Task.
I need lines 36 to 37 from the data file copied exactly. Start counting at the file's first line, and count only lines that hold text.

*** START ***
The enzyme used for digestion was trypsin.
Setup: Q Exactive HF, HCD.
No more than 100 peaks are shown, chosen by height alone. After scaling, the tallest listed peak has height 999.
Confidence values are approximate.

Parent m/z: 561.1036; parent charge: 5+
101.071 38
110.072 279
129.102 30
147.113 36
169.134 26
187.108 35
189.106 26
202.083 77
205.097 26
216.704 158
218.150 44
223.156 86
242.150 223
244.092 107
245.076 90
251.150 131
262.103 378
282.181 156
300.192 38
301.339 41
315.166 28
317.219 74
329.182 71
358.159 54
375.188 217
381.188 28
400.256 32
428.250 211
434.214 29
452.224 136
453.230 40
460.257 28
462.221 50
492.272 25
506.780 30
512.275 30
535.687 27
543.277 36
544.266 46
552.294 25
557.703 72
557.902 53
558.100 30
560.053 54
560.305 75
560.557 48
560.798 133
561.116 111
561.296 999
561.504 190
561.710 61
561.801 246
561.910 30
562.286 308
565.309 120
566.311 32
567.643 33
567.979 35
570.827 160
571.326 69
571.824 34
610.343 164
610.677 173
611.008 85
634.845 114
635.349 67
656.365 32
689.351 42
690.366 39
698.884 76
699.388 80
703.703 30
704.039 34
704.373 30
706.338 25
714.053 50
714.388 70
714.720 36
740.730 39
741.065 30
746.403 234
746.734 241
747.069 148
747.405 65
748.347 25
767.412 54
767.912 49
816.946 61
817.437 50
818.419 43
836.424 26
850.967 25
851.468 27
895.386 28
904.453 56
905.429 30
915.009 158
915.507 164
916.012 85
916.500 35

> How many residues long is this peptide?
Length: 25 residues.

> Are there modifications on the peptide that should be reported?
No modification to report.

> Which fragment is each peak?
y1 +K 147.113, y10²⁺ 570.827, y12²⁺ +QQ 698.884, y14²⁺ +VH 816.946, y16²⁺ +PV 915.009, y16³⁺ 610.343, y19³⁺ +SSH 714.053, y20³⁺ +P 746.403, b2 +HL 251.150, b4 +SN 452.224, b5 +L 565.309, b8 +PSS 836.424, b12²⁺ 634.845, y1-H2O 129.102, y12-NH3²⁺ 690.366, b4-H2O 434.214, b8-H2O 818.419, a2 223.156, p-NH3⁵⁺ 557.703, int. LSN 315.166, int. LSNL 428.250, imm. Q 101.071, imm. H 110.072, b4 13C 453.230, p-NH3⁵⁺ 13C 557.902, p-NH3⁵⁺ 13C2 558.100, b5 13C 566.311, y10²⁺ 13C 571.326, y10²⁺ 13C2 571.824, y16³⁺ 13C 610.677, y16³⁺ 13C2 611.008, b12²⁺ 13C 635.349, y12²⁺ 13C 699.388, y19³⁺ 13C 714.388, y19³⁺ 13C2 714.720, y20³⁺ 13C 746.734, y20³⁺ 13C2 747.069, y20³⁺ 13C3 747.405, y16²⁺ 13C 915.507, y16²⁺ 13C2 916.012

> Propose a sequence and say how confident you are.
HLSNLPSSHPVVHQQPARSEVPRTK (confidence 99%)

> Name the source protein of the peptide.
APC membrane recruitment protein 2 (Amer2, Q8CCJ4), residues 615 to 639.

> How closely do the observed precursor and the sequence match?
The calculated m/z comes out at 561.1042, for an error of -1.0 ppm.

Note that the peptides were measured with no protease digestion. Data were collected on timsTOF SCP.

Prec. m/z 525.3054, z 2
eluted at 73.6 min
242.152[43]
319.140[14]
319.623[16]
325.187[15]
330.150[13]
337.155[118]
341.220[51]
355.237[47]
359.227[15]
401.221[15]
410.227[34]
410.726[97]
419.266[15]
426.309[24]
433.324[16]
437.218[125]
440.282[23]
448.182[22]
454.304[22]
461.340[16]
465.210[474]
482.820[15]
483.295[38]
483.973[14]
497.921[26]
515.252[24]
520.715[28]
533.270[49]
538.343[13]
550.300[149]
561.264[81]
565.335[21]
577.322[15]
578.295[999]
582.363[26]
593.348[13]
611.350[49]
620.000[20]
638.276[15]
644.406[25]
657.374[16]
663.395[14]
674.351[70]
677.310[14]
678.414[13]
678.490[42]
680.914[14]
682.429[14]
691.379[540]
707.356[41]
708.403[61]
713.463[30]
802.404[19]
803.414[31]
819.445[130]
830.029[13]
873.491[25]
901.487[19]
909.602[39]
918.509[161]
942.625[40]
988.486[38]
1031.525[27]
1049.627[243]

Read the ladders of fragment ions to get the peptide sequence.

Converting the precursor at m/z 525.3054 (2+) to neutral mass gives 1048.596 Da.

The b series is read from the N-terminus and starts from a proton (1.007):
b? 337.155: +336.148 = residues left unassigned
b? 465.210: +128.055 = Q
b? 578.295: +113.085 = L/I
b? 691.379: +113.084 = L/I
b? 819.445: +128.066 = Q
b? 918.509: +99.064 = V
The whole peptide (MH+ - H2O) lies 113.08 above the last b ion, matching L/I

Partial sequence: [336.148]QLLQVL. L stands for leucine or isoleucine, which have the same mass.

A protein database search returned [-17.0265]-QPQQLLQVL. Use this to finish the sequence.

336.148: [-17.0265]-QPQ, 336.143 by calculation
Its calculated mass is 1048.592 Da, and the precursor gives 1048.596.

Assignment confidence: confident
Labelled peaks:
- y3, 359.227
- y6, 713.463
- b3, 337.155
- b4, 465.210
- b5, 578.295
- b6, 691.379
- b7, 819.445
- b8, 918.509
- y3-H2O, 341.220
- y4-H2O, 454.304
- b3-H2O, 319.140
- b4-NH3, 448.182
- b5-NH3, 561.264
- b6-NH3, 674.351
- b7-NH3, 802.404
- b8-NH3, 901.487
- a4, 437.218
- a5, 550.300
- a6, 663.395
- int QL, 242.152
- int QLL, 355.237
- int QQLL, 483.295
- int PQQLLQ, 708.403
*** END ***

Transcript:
453.230 40
460.257 28